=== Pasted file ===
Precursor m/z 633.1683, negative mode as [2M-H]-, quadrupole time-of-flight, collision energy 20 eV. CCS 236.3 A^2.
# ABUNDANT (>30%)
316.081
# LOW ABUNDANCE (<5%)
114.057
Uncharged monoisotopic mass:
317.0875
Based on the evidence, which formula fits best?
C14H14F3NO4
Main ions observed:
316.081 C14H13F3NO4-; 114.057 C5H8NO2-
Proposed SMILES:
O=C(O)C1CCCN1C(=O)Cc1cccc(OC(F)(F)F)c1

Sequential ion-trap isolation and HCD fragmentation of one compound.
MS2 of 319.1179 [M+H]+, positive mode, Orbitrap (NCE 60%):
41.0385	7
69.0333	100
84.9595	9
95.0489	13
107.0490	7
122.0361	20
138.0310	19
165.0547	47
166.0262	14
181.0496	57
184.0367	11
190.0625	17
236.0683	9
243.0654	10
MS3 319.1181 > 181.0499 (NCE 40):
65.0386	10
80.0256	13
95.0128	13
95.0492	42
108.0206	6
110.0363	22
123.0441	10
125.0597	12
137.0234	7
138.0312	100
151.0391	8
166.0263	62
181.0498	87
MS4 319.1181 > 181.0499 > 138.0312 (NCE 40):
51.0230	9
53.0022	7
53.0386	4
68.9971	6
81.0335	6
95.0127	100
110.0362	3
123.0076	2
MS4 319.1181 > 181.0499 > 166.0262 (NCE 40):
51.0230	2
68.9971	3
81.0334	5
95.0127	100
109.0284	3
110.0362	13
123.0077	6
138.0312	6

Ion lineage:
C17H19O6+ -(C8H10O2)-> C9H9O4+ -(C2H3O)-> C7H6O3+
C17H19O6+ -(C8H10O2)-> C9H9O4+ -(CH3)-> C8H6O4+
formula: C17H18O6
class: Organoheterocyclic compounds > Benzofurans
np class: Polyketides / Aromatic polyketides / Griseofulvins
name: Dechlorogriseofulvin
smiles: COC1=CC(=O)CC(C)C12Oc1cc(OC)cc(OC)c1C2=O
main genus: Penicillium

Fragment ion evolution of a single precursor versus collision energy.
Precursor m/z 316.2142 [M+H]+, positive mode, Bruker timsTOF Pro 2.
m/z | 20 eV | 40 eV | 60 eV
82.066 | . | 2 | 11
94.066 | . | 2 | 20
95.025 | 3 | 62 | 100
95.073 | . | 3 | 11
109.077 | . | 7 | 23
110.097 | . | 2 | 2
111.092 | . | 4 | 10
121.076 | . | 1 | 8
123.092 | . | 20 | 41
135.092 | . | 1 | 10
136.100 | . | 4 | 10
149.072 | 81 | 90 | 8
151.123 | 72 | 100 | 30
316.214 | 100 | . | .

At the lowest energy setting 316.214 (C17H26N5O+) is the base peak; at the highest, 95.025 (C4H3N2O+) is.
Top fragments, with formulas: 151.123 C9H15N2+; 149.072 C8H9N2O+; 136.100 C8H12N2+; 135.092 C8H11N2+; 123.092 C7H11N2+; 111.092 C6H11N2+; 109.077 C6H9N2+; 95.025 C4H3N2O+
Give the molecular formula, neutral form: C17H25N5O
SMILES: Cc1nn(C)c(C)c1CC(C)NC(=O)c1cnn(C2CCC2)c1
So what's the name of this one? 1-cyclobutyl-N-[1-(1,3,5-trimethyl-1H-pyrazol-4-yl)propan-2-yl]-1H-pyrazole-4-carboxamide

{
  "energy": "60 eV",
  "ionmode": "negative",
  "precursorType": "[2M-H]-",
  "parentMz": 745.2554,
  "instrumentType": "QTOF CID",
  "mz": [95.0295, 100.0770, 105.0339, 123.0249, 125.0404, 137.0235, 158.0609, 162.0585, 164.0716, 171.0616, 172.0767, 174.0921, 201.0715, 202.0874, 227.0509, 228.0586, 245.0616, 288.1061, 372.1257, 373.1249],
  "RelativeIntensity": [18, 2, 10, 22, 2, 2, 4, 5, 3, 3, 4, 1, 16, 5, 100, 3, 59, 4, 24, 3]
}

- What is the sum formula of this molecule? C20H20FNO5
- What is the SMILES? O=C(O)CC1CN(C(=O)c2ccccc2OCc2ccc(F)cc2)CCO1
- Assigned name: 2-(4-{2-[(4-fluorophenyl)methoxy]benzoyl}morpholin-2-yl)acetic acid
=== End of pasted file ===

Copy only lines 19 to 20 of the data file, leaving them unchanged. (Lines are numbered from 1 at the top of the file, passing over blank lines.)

95.0489	13
107.0490	7